I’ll digress a bit, in an attempt to illustrate my point: I love Pearl Jam. Eddie Vedder of Pearl Jam wrote/sang in Dissident “escape is never, the safest path …” I love that song. When I listen to it, I’m taken back to my little studio apartment behind Mann/Grauman’s Chinese Theatre in Hollywood, CA. At any rate, the song resonates with me on several different levels. I am not one who bends toward escape, I never have been such a person. In fact, my argument here at Lofitribe is one dedicated to intentional engagement. Intentional is the key word. Let’s say it together everyone, “INTENTIONAL”. Intentional is important, because the Gospel leads one toward very serious social intentionality.
The reader cautions me regarding what he interpreted to be my “depoliticization of the faith” and “give just the gospel” approach.
First of all, I am not actively disengaging. I am not escaping. I’m not even depoliticizing. It may appear that I am doing so, if the Gospel of Christ is limited - or strapped - to the contextual categories in question (in this case American Liberal Left and/or American Conservative Right). So, what am I doing? I am intentionally approaching the subject (i.e. being authentically Christian in America) and going well beyond these popular but hopelessly bent categories and their accompanying limitations, albeit from a seriously different angle, contextually speaking. What am I approaching? What am I going beyond? Again, I am approaching the left vs. right religious babble and expression in this USAmerican context in which I live, learn and adjust, and I am going beyond it all. I detest both sides, to be honest. I am a dissident. In other words, I’ll no longer participate in the religious system, organization, or belief as it is (i.e., rooted in popular left/right ideals which are only found in America, for the most part). The celebrated precedents of this system’s foundational ideals are corrupt, as far as their relationship to authentic Gospel is concerned; so it logically follows that the final product is rotten too! I’ll have nothing to do with either the religious right or the religious left because the Gospel of Christ stands on its own quite well. Does that mean I disengaged? No! It means I have found something much, much richer in the Gospel of Jesus Christ, religiously, socially, and politically speaking. I’m trekking toward it because it’s all about foundation.
Secondly, the Gospel of Jesus Christ is seriously and inherently communal. So, my abandonment of the left’s contextual-less (no context) liberal social theology does not at all mean I have no strong opinions re: social compassion, reconciliation, justice and radical egalitarianism. No, not at all! In fact, my thoughts and convictions re: social compassion, reconciliation, justice and radical egalitarianism are even more potent thanks to a strong separation from a peripheral blind religious left! Too, these thoughts and convictions are founded upon a very strong theological and social context (Christian Scriptures). I am not floating a thin humanism masquerading as religion, thank you very much! Too, my abandonment of the right’s fundamentalism, sectarianism, and defensive strategy does not at all mean that I have discarded the idea of Jesus Christ as “The Way.” No, not at all! Jesus is the one and only way. The Kingdom of God toward which Jesus points is “The Way.” Jesus Christ is Truth. Truth needs neither our fundamentalism, nor or sad attempts at defense. Truth is true, at the end of the day. My call is to participate in this Truth and to love all people, in relationship, as Christ loved/loves and related/relates. What does any of this have to do with the rabid religious right today? Nothing! I’ll have no part of the religious right and their quest for petrification of all that is life. Does this mean I’ll not be presenting God’s Truth? No, not at all! I simply believe that legislation - no matter how grandiose - will never lead anyone toward the authentic and deep spiritual place Jesus pointed toward when he said “Go and sin no more.” Christianity is about love, compassion, grace, understanding, and reconciliation. Christianity is a relationship. It is not legislation and laws. So, to the legislation drunk religious right, “I say no thank you.” The religious right and left need one another … they don’t need me. They don’t even need the Gospel of Jesus Christ.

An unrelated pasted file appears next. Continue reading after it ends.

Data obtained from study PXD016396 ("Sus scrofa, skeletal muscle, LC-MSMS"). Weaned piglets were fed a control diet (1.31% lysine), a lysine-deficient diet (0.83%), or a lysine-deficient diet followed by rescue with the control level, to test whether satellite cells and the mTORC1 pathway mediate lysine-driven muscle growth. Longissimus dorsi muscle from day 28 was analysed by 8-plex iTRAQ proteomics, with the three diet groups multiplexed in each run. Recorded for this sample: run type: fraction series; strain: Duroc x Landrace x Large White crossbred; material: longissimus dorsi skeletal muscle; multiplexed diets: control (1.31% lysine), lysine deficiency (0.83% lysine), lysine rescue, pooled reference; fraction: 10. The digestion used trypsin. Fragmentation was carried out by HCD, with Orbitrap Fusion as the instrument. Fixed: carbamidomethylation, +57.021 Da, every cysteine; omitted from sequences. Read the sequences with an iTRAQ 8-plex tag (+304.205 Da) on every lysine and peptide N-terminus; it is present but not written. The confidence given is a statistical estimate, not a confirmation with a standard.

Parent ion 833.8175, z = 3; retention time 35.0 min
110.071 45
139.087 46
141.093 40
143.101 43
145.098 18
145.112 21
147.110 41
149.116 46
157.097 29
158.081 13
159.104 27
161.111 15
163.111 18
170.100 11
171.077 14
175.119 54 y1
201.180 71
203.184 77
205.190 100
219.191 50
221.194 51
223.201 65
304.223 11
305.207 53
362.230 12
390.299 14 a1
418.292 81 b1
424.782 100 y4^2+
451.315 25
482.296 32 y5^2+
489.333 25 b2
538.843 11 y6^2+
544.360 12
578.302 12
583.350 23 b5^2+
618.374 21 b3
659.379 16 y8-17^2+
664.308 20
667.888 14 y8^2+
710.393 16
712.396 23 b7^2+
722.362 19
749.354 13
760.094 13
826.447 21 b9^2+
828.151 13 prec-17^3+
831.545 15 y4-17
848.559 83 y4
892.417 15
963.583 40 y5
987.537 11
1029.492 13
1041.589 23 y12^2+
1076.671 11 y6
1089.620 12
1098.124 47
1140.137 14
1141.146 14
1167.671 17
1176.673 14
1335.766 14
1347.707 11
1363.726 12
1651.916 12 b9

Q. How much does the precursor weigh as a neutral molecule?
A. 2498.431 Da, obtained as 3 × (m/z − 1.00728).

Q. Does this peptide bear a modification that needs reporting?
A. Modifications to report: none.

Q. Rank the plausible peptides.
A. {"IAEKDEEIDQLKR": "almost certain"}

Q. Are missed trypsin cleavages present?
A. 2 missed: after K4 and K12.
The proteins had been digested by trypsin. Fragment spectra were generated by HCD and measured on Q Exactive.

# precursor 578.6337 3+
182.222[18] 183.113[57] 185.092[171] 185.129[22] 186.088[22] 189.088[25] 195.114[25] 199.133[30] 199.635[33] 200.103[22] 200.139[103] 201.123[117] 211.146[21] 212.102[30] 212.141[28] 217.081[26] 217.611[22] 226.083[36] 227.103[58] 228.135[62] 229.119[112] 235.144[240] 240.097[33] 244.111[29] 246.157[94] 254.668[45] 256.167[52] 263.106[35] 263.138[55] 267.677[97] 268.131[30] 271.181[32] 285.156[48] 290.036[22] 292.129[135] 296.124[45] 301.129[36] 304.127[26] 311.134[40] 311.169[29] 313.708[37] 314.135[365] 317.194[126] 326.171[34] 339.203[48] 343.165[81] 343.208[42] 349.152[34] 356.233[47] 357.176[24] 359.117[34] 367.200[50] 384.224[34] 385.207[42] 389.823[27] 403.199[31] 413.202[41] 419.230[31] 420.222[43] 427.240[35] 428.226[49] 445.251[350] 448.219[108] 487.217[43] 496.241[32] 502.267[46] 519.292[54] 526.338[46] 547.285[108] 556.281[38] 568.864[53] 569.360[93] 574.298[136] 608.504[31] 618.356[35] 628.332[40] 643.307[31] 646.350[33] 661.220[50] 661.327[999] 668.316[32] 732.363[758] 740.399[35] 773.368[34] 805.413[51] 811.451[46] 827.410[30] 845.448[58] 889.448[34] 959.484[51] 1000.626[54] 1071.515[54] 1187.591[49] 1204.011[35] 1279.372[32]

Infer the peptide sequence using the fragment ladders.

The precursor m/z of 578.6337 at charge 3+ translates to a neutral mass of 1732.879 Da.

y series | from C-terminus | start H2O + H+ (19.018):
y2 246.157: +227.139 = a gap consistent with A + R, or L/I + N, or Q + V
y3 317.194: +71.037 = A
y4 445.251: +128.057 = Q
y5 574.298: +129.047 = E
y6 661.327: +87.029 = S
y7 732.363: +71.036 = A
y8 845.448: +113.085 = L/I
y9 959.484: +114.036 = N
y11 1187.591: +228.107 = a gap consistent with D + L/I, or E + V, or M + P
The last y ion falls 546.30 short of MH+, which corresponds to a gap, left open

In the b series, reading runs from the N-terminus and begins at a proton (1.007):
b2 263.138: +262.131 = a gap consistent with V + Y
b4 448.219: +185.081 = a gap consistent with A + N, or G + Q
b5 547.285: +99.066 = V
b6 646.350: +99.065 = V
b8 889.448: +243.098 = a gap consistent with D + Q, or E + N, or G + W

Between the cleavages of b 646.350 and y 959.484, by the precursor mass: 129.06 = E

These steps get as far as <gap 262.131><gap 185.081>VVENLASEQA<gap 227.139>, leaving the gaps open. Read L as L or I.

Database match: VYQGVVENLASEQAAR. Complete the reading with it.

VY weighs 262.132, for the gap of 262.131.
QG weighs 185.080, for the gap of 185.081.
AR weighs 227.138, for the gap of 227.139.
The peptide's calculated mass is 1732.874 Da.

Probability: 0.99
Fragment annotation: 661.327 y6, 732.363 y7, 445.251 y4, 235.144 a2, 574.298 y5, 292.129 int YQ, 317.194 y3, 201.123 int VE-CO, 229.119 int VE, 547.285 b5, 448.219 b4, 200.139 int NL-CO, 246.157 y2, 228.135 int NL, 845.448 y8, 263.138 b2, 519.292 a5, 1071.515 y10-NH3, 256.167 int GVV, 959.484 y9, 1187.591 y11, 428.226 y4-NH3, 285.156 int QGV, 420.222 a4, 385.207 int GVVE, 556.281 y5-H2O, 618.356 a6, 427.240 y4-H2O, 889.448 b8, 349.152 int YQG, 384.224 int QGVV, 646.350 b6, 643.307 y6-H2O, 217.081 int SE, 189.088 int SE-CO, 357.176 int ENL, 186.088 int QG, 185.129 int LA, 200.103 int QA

So, am I “just giving the Gospel,” as this wonderful e-mail reader suggests? Yes. Yes! I’m just giving the Gospel! It is, however, a seriously potent and full Gospel that inherently covers the best (read: edifying) advances of the contextual-less (no context) liberal religious left and the fundamentalist, sectarian, and defensive religious right! The Gospel of Christ is not one with the popular American religious/political system. They are two different entities. The popular American religious/political system, organization, and/or belief simply stinks; it reeks. Christianity is not America’s left and right. It goes beyond both. I’m simply following it. Following this Gospel will lead to the most serious social and political engagement you will ever experience on this planet. I promise. Embracing the Gospel of Jesus Christ is an act of engagement. The Gospel of Jesus Christ is all you will ever need … and then some.